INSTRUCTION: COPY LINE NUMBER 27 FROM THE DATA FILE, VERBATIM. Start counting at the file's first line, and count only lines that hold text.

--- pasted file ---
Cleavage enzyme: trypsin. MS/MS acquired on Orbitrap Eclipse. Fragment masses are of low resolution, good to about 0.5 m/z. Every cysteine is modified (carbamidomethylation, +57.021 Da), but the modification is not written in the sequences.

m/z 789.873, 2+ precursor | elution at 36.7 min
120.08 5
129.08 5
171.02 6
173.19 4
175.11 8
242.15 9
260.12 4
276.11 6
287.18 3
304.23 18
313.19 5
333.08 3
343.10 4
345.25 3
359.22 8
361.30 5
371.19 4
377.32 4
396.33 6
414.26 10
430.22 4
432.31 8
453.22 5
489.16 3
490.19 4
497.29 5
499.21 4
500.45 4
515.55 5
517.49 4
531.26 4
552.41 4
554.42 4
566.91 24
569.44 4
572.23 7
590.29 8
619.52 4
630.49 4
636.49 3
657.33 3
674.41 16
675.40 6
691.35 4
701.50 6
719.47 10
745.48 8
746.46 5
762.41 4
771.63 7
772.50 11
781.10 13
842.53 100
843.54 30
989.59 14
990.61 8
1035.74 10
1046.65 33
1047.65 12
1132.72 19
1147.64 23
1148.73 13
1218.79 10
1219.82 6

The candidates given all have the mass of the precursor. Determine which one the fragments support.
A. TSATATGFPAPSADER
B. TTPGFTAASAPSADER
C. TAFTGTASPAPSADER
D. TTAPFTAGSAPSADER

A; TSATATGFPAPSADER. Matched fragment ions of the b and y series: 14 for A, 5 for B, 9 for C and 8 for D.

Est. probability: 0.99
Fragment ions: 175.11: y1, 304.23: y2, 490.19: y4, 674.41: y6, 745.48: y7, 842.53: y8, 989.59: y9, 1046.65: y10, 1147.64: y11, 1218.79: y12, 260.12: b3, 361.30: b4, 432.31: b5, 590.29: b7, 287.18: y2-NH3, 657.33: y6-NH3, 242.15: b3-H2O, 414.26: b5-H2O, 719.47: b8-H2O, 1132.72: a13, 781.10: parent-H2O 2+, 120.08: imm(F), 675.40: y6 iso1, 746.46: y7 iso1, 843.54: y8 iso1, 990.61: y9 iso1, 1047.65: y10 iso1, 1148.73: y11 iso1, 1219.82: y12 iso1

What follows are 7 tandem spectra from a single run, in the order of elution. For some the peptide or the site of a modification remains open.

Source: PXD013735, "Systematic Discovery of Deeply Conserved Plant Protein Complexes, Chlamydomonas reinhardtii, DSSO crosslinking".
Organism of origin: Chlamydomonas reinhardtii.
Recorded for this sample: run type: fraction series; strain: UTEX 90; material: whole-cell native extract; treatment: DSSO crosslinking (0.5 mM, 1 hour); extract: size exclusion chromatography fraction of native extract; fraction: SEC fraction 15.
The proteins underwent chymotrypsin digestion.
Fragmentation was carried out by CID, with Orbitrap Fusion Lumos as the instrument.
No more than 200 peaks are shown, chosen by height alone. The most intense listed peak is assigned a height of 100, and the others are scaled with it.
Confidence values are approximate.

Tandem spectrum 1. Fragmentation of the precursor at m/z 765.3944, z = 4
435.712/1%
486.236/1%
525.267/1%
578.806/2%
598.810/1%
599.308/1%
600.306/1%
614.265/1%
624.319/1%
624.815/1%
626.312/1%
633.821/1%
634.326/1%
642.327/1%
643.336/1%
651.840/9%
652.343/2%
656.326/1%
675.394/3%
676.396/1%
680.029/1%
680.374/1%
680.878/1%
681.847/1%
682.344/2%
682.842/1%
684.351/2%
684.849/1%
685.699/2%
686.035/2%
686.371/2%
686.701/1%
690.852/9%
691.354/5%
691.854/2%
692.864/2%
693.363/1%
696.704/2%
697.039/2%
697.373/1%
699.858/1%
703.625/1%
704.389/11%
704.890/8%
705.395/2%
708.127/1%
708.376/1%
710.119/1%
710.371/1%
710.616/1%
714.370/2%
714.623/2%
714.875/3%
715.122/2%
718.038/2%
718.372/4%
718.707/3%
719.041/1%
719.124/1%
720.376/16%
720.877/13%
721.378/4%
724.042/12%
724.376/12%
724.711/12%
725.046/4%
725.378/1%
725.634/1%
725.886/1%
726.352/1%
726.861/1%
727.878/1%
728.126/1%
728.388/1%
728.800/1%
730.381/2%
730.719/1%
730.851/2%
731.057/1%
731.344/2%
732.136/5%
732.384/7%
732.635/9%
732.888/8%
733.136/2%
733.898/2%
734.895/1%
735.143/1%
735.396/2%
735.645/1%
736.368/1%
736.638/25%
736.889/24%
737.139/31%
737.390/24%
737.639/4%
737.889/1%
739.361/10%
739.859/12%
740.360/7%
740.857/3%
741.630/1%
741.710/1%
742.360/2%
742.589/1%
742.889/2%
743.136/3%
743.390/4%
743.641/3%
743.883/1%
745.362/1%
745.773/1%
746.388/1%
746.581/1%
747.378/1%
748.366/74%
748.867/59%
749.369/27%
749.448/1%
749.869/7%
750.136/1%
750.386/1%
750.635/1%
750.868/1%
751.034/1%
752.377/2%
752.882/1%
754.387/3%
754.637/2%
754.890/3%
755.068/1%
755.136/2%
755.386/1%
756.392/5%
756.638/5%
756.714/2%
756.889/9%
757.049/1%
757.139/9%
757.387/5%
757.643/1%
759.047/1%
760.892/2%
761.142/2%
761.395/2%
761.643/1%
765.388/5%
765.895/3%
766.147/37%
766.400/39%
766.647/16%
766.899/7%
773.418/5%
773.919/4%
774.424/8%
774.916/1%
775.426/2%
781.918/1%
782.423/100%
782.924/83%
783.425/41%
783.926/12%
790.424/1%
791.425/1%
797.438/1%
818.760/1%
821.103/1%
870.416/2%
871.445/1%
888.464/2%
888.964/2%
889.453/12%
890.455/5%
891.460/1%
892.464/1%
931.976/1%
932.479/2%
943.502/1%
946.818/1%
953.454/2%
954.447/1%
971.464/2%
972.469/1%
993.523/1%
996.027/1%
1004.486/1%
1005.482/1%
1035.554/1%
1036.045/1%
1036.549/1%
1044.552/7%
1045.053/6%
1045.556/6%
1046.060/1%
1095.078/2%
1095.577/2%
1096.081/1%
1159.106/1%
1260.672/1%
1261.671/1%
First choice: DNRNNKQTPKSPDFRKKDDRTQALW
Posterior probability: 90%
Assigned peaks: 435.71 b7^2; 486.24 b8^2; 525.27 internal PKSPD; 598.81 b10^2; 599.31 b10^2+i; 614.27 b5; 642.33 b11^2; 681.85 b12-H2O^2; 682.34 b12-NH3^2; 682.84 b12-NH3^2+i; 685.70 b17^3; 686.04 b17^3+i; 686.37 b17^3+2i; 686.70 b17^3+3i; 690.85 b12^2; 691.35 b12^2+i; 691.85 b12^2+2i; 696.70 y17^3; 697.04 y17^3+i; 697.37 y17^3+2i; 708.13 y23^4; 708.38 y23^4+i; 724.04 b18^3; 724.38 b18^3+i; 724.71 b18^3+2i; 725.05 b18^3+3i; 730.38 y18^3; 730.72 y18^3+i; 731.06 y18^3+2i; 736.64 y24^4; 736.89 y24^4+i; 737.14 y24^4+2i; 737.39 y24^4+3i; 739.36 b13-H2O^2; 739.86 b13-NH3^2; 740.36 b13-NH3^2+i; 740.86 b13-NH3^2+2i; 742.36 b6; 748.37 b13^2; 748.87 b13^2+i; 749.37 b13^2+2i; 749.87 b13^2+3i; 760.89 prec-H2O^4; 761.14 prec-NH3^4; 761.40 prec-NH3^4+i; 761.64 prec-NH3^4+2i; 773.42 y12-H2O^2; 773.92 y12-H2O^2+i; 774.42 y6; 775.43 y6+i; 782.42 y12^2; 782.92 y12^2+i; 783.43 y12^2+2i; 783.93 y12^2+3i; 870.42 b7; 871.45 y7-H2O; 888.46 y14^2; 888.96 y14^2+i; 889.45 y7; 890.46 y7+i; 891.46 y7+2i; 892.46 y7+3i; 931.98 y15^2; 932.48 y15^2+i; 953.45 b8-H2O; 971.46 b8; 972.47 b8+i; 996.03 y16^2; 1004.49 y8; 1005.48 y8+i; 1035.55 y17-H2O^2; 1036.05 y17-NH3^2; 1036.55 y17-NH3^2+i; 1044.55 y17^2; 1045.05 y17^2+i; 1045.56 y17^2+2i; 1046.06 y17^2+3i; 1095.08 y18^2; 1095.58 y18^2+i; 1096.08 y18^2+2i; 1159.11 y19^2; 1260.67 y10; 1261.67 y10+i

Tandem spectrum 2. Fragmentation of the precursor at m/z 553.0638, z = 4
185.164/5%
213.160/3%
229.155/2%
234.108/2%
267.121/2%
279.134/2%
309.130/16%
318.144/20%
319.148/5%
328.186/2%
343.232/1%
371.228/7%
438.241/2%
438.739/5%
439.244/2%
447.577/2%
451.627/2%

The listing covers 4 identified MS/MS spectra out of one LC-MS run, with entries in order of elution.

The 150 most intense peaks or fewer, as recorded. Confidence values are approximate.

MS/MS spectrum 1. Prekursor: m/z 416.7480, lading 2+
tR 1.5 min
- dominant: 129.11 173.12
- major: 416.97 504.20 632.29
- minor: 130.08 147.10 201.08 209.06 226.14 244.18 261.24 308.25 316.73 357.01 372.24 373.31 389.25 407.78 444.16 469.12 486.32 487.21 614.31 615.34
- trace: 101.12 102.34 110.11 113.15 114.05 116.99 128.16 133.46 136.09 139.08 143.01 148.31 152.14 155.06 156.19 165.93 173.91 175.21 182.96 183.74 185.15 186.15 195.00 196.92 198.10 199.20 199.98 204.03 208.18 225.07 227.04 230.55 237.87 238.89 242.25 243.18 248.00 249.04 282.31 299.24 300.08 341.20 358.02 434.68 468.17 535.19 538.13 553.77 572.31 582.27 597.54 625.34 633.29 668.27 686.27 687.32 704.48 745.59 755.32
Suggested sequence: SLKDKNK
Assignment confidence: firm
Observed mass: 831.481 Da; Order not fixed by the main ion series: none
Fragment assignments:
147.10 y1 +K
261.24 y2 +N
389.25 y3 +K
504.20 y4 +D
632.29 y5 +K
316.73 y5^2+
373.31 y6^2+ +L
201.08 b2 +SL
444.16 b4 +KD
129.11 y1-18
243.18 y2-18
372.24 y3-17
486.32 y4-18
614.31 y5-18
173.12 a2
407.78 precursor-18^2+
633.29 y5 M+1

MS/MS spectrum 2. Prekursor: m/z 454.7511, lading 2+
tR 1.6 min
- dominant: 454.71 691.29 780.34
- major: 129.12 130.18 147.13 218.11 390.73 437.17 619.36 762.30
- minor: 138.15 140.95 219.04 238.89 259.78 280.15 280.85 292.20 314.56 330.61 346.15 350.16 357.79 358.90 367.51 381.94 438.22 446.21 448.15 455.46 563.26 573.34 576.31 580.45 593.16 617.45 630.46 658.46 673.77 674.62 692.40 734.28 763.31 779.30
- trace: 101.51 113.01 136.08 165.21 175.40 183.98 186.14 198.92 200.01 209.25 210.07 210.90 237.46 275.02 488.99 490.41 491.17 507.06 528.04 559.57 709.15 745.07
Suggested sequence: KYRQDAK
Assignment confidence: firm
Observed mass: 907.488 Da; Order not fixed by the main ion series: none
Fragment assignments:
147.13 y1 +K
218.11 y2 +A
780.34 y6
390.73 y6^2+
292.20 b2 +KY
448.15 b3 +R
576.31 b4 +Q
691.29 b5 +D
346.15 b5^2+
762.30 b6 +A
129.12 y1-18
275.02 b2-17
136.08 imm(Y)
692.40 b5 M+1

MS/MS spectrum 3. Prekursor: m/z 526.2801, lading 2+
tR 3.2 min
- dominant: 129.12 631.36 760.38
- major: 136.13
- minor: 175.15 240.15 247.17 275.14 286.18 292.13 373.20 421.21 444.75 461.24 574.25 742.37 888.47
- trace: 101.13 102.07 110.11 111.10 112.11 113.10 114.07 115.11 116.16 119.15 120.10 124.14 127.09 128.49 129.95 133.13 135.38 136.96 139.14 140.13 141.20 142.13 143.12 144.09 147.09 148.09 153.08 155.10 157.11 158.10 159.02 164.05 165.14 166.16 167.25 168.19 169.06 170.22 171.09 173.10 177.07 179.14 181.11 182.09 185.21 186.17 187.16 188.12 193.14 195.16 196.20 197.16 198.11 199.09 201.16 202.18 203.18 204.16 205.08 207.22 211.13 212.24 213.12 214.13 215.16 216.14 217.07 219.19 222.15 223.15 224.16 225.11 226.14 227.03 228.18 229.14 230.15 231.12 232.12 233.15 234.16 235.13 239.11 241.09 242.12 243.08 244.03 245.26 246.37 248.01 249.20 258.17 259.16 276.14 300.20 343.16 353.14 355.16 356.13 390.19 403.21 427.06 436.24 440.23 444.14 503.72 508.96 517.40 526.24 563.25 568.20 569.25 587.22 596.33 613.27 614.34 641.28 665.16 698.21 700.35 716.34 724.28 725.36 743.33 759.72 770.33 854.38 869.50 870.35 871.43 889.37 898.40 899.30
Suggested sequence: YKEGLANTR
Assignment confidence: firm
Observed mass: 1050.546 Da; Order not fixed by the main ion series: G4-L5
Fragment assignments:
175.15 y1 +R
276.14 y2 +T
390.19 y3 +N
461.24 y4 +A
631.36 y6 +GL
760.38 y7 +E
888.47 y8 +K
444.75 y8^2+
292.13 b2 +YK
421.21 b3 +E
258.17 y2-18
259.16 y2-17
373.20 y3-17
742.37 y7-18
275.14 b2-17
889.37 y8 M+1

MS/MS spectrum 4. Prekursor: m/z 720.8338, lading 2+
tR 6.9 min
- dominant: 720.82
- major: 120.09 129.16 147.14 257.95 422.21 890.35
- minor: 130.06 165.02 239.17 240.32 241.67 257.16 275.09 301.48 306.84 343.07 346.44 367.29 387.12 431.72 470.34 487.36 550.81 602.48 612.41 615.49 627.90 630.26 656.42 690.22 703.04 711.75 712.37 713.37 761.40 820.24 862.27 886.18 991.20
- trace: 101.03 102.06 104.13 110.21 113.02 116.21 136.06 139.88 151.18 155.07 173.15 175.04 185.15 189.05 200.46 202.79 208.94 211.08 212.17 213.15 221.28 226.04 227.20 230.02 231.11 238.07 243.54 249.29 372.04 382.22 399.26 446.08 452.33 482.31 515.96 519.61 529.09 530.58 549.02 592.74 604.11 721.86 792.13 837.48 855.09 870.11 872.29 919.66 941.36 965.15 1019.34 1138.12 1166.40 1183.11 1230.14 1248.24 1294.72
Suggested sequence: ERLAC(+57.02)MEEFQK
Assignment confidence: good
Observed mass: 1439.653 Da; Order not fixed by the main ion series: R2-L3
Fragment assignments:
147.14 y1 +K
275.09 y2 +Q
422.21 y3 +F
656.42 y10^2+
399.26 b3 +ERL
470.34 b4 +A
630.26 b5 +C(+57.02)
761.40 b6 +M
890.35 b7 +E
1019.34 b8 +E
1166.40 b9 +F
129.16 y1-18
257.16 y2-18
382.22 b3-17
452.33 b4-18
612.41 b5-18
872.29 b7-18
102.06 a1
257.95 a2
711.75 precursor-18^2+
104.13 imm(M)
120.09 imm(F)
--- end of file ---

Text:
490.19 4